Background: I debated primarily in LD for all four years of high school at Brookfield East. I am a couple of years out and currently a student at UW-Madison.

Speaking Style: I don't care. Speak as fast or as slow as you want, but please be clear. As long as you articulate, I will be able to understand you and get it on my flow. I greatly appreciate clear signposting, so although it won't help you win the round, it will make my flow look more like yours, which is to your advantage.

Value/Criterion: This is crucial to me. The way that I decide a round is to look at the value structure that was established in the round, then consider the arguments that were linked to that value. It honestly doesn't matter to me weather you win "your" value, as long as your arguments link to the value of the round. If you are smart, you will clearly defend why your value is superior, how you link to it, and if at all possible, how you link to the other value. This way, you have a shot at winning no matter which value I use. I love "even if" statements! The only thing that can really trump this is if there is a clear burden or standard that is either mutually agreed upon or argued and clearly won by one of the sides. In this case, obviously, I will look at who best meets the established burden.

If you haven't gathered from before, links are crucial. If you make a brilliant argument, but don't tell me how it fits in with the standard for the round, don't expect to win on it. Further, make sure to weigh your arguments. I need to know why your points achieve the standard better than the arguments your opponents will also link to the standard.

Overall: I will listen to pretty much any argument, but it must be explained clearly. This is particularly crucial if the debate comes down to one particular card, as I believe that the arguments in debate need to be 100% oral. Because of this, I will not ask to see a card after the round to try to figure out what it was saying and weather or not the other side's response correctly answered the card. This is something I should be able to do entirely from what was said in the round. If an opponent misconstrues your card, it is your responsibility to point that out in round and clarify the card. I won't vote on an argument that I don't understand unless it is dropped by your opponent, extended, and linked to the standard. Since this isn't often the case, I would suggest that your arguments are clear.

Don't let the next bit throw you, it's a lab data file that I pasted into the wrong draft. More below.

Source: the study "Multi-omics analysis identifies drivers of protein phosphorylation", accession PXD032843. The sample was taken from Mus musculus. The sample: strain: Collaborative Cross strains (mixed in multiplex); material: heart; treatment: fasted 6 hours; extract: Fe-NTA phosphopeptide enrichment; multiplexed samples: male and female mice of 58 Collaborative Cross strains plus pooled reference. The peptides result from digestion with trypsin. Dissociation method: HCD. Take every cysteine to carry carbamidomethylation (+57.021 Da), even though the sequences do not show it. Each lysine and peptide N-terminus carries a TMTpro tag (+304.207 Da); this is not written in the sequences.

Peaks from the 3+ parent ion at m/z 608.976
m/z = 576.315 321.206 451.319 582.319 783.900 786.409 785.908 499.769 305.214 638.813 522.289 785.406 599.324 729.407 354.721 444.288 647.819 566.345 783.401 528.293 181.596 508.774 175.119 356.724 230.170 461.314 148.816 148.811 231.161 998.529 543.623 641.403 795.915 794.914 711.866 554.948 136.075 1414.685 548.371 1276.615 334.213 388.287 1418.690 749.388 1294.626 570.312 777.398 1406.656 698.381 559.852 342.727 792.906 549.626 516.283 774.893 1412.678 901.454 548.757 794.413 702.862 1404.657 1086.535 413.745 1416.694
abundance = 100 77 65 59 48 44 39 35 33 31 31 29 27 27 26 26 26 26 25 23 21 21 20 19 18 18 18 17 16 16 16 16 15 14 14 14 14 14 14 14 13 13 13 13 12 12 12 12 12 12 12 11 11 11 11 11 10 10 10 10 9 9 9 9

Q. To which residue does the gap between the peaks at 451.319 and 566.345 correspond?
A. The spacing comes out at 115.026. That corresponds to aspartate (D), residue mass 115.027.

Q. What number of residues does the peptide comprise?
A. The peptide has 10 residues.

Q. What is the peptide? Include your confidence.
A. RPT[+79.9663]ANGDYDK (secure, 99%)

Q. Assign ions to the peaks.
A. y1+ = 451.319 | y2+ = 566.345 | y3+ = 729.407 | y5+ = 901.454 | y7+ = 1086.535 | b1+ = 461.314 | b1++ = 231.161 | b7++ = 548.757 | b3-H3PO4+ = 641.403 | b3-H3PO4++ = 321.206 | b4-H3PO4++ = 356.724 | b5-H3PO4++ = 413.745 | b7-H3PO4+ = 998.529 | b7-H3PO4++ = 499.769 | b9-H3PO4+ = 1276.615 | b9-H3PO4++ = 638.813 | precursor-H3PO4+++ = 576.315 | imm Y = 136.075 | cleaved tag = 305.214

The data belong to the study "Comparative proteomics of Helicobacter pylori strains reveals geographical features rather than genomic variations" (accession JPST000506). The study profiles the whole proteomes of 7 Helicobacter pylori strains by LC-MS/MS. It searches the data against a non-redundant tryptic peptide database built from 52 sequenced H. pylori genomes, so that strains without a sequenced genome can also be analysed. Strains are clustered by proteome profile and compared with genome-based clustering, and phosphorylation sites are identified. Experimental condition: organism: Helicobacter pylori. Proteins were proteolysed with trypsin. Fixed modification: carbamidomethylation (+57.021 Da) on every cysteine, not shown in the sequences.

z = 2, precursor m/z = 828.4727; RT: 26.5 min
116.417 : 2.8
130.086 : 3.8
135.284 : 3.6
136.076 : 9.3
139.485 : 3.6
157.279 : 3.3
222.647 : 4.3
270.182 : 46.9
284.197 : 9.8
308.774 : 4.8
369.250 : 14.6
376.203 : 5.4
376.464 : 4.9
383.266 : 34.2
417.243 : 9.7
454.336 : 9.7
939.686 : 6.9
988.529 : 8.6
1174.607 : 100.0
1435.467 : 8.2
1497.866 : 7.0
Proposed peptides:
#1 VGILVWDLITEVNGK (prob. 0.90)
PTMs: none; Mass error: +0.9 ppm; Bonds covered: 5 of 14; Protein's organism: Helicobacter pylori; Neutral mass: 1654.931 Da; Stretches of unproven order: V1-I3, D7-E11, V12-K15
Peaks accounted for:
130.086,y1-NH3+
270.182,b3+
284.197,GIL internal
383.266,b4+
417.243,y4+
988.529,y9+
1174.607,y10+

Other than that, you will have the most success with me if you use the style that you are best at. If you want to debate technically, then by all means do, and if you prefer a more rhetorical style, that is also fine. However, you should be conscious that I will judge on the arguments on the flow, so you must be able to keep up with your opponents style, however technical that may be.

Burden of Proof: I believe that the Affirmative has the burden of proof and the neg only needs to prove why we should not affirm. This still must be done by extending offense regarding why the Affirmative world is bad rather than just simply what is wrong with the Affirmative world (i.e. why it is hard to implement). I suppose that pure refutation could theoretically work in front of me, but only if it took away every piece of Aff offense. If, however, Aff extend even a single piece of offense and Neg gives no offense regarding disadvantages of the affirmative or unique advantages of the negative, I would affirm. If you want me to use a different burden of proof, establish that in round, and I will vote accordingly.

Voters: Yes!

If you have any further questions, feel free to ask me before the round. Otherwise e-mail at morgan.schumann@gmail.com.